Differentiation in the Classroom by Dee Sexton

Differentiation is a term that is familiar to us all. However, really understanding the term, and effectively putting it into practice, can be one of the greatest challenges. There are various definitions for differentiation but to summarise: ‘differentiation’ is the process by which differences between pupils are accommodated so that all students have the best possible chance of learning.

There are three categories of differentiation:
 differentiation by task, which involves setting different tasks for pupils of different abilities
 differentiation by support, which means giving more help to certain pupils within the group
 differentiation by outcome, which involves setting open-ended tasks and allowing pupil response at different levels.
Ideally, you should be using all three types of differentiation to accommodate the different learning styles in the classroom.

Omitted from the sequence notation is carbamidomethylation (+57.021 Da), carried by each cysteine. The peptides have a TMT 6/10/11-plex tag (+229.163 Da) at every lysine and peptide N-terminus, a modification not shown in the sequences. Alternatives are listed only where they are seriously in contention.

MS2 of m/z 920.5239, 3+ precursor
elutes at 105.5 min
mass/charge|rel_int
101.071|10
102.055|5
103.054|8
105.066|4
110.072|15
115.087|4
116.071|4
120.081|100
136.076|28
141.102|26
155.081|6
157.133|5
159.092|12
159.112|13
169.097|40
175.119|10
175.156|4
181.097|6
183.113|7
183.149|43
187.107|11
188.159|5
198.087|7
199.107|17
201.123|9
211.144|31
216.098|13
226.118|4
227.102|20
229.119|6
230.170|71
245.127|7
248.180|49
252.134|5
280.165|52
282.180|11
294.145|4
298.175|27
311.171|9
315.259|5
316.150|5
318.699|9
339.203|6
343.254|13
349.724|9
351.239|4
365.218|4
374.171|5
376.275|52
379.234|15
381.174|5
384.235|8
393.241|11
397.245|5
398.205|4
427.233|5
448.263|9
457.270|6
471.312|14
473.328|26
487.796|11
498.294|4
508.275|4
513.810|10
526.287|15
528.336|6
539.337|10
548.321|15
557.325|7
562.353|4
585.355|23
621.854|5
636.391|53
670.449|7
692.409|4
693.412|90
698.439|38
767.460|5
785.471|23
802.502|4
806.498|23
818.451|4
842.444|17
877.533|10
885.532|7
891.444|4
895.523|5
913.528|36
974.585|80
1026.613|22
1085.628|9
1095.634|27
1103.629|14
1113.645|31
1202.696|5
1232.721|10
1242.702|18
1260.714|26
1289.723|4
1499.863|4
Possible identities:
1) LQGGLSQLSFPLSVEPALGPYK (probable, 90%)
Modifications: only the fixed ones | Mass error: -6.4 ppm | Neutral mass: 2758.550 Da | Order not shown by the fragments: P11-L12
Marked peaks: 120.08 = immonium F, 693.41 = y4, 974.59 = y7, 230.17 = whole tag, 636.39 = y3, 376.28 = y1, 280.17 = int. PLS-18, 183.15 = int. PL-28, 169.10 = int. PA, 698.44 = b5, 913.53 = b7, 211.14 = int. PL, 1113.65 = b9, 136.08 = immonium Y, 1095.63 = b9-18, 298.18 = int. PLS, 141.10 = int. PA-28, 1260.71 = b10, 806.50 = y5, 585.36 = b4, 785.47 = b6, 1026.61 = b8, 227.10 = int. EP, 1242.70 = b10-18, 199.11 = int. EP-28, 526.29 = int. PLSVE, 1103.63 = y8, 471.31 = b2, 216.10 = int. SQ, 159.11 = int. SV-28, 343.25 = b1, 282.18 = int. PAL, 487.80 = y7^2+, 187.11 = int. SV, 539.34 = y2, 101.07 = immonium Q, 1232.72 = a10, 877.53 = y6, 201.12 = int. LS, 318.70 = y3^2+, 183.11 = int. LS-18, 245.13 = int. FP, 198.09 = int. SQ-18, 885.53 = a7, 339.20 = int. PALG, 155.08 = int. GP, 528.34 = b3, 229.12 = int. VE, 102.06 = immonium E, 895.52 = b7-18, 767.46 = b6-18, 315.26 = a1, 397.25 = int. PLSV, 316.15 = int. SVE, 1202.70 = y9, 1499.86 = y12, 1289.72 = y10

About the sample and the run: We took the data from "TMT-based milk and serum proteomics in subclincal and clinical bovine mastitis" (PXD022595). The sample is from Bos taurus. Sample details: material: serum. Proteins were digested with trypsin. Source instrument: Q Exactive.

If in a lesson we rely only on differentiation by outcome this may not be seen as best practice and can mean that some students may only write one sentence. Therefore having a combination of all three is desirable. You can use the data you have at hand to gauge where the pupils are in their learning and to build a profile of the learners in your class. This includes those with SEN, the more able, but also those ‘in the middle’ who are often neglected because they fall into neither category – they quietly get on with their work and participate only when asked.

Take a practical and realistic approach to differentiation. When planning group work, try to plan so that groups can access work at different times in the week, so that the less able cover the work set at the middle group level by Wednesday for example – this saves planning four different types of work for each group, each day. Think of group work using a traffic light system: green for work they can do unaided once explained; amber for work that may require support; and red for work that requires a teacher or LSA ‘scaffold’ it. Then you can plan around the support staff that you have.